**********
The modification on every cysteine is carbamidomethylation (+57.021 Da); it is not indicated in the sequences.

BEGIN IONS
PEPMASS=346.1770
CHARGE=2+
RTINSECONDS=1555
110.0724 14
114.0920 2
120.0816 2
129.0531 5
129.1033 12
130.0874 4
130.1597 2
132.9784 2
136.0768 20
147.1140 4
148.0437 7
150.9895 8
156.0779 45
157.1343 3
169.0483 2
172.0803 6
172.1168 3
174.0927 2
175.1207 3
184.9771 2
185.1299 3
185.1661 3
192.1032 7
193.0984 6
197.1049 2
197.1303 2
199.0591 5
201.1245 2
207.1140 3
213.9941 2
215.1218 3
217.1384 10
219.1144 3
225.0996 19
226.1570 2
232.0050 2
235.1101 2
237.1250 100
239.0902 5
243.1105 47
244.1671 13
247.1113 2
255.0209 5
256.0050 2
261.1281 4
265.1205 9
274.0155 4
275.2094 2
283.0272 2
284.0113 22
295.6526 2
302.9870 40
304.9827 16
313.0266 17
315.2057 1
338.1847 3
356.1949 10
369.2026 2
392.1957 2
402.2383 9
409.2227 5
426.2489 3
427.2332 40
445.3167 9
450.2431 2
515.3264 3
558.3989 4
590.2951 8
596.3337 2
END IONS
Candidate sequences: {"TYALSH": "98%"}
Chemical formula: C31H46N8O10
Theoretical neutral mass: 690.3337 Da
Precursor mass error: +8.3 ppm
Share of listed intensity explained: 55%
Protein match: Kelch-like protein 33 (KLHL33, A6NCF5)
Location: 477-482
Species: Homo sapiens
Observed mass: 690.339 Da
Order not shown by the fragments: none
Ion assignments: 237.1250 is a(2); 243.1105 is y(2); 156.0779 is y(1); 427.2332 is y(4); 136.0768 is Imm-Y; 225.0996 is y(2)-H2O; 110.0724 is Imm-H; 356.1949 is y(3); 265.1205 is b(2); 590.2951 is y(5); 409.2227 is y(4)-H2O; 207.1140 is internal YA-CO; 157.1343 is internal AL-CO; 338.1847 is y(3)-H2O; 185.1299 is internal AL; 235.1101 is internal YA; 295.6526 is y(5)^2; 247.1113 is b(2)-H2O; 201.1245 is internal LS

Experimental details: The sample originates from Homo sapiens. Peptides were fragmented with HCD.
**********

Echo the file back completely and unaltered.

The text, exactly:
The modification on every cysteine is carbamidomethylation (+57.021 Da); it is not indicated in the sequences.

BEGIN IONS
PEPMASS=346.1770
CHARGE=2+
RTINSECONDS=1555
110.0724 14
114.0920 2
120.0816 2
129.0531 5
129.1033 12
130.0874 4
130.1597 2
132.9784 2
136.0768 20
147.1140 4
148.0437 7
150.9895 8
156.0779 45
157.1343 3
169.0483 2
172.0803 6
172.1168 3
174.0927 2
175.1207 3
184.9771 2
185.1299 3
185.1661 3
192.1032 7
193.0984 6
197.1049 2
197.1303 2
199.0591 5
201.1245 2
207.1140 3
213.9941 2
215.1218 3
217.1384 10
219.1144 3
225.0996 19
226.1570 2
232.0050 2
235.1101 2
237.1250 100
239.0902 5
243.1105 47
244.1671 13
247.1113 2
255.0209 5
256.0050 2
261.1281 4
265.1205 9
274.0155 4
275.2094 2
283.0272 2
284.0113 22
295.6526 2
302.9870 40
304.9827 16
313.0266 17
315.2057 1
338.1847 3
356.1949 10
369.2026 2
392.1957 2
402.2383 9
409.2227 5
426.2489 3
427.2332 40
445.3167 9
450.2431 2
515.3264 3
558.3989 4
590.2951 8
596.3337 2
END IONS
Candidate sequences: {"TYALSH": "98%"}
Chemical formula: C31H46N8O10
Theoretical neutral mass: 690.3337 Da
Precursor mass error: +8.3 ppm
Share of listed intensity explained: 55%
Protein match: Kelch-like protein 33 (KLHL33, A6NCF5)
Location: 477-482
Species: Homo sapiens
Observed mass: 690.339 Da
Order not shown by the fragments: none
Ion assignments: 237.1250 is a(2); 243.1105 is y(2); 156.0779 is y(1); 427.2332 is y(4); 136.0768 is Imm-Y; 225.0996 is y(2)-H2O; 110.0724 is Imm-H; 356.1949 is y(3); 265.1205 is b(2); 590.2951 is y(5); 409.2227 is y(4)-H2O; 207.1140 is internal YA-CO; 157.1343 is internal AL-CO; 338.1847 is y(3)-H2O; 185.1299 is internal AL; 235.1101 is internal YA; 295.6526 is y(5)^2; 247.1113 is b(2)-H2O; 201.1245 is internal LS

Experimental details: The sample originates from Homo sapiens. Peptides were fragmented with HCD.